Head of Israel's Nuclear Energy Commission Shaul Horev says Tel Aviv has returned nuclear waste from its Sorek nuclear reactor to the United States.
Horev, who spoke at the International Atomic Energy Agency (IAEA) ministerial conference on nuclear safety in Vienna on Monday, did not specify the exact amount of waste, Israeli daily Ha'aretz reported.
According to estimates, Israel has sent back at least dozens of kilograms, probably more, of 93-percent enriched uranium.
The operation took place after Israel's Nuclear Energy Commission and the US Department of Energy signed an agreement for the return of the nuclear waste over a year and a half ago.
Following the agreement, an American ship collected nuclear waste from both Israel and Turkey.
The Sorek research reactor is a small five megawatt facility that was donated to Israel by the US within the framework of former US President Dwight D. Eisenhower's "Atoms for Peace" program.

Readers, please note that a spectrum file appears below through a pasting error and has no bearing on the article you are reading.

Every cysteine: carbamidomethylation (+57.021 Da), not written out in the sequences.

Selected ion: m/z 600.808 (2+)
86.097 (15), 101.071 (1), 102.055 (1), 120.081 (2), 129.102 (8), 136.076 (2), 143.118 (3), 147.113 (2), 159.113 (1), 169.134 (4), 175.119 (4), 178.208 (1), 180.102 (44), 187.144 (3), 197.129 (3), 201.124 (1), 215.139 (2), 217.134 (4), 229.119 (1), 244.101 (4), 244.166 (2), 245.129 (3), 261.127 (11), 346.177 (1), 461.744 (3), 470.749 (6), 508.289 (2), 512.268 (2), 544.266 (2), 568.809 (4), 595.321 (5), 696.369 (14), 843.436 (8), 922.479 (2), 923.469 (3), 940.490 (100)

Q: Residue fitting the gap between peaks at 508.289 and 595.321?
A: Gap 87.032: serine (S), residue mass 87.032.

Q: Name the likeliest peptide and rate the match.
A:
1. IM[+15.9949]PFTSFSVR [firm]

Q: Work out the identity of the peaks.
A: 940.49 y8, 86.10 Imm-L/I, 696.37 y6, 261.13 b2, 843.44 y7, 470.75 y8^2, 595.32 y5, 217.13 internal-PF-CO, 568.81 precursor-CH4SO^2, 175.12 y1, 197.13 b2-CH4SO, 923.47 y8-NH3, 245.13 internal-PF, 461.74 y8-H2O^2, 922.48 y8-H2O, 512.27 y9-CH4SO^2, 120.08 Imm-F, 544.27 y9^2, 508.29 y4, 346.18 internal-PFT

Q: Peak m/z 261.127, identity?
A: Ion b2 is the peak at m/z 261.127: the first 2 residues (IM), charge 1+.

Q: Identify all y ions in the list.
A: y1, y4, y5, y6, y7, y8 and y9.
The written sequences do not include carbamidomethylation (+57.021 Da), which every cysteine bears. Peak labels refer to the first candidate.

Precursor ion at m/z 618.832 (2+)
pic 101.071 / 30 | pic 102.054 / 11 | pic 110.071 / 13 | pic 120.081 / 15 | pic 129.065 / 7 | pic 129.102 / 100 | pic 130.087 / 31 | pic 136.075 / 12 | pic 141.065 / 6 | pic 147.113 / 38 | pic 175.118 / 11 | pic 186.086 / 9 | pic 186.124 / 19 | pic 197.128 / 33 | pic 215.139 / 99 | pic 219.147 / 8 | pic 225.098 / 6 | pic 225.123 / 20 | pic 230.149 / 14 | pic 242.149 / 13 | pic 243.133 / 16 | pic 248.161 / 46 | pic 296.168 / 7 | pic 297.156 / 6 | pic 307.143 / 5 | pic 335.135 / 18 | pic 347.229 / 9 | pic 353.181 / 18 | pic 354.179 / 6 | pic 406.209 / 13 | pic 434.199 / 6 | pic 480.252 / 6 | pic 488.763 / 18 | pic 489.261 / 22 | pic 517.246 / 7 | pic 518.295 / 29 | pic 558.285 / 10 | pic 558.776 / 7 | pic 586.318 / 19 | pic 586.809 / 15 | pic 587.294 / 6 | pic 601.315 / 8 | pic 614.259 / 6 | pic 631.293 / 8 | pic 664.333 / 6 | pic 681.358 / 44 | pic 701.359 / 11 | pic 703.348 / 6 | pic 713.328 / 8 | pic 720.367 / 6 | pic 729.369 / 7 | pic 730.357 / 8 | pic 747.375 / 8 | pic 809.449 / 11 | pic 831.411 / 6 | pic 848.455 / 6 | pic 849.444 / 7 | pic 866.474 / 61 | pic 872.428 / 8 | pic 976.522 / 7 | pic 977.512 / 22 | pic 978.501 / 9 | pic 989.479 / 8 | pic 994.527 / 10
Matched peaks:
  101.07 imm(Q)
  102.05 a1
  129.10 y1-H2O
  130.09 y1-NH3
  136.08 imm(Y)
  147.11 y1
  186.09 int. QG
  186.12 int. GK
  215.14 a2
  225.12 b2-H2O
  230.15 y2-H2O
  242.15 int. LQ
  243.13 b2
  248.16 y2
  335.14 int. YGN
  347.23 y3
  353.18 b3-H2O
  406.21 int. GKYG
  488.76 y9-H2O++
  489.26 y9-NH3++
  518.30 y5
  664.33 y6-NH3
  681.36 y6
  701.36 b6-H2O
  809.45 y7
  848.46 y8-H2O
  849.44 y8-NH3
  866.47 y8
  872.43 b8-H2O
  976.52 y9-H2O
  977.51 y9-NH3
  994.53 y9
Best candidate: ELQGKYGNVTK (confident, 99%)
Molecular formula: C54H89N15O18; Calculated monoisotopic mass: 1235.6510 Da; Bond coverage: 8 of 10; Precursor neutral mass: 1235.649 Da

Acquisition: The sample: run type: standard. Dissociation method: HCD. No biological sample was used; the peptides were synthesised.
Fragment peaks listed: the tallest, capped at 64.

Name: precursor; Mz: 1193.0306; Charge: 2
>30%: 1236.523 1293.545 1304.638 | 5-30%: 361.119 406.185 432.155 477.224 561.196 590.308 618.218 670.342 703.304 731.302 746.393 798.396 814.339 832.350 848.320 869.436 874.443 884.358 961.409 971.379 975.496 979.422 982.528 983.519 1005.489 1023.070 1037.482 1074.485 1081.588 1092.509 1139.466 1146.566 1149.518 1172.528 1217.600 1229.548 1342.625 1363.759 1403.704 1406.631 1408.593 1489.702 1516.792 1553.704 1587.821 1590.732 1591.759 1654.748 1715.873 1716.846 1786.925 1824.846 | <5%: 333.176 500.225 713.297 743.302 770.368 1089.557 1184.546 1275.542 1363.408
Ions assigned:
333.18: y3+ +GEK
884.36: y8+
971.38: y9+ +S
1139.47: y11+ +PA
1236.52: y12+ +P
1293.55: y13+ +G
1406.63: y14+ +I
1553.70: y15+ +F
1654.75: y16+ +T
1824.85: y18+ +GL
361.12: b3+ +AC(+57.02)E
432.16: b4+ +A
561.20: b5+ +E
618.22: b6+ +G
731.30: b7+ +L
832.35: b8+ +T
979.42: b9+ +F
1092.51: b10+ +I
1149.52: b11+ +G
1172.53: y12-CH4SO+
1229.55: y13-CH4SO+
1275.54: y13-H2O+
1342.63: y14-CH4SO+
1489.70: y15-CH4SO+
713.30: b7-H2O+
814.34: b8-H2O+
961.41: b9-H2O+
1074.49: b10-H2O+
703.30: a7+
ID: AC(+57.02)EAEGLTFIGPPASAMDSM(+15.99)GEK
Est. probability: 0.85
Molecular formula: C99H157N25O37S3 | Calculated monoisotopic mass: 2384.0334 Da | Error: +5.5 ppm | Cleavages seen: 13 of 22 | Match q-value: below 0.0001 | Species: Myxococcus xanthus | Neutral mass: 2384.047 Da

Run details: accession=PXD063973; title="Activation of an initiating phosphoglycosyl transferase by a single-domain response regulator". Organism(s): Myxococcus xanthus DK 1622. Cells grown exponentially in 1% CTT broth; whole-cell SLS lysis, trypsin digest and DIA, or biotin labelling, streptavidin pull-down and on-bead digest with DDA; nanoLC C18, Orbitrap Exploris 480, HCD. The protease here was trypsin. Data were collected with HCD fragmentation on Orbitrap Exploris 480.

Israel also received 93-percent enriched uranium to fuel the reactor. The reactor has remained under IAEA supervision for years.
The agreement with the US does not apply to the Dimona nuclear reactor, where international sources believe Israel produces fissile material from uranium and makes plutonium for stockpile of nuclear weapons, and waste from Dimona is not being returned to the US.
Horev also said that the reactor at Dimona is 12 kilometers (8 miles) from the nearest town, a satisfactory distance in the event of a radioactive leak.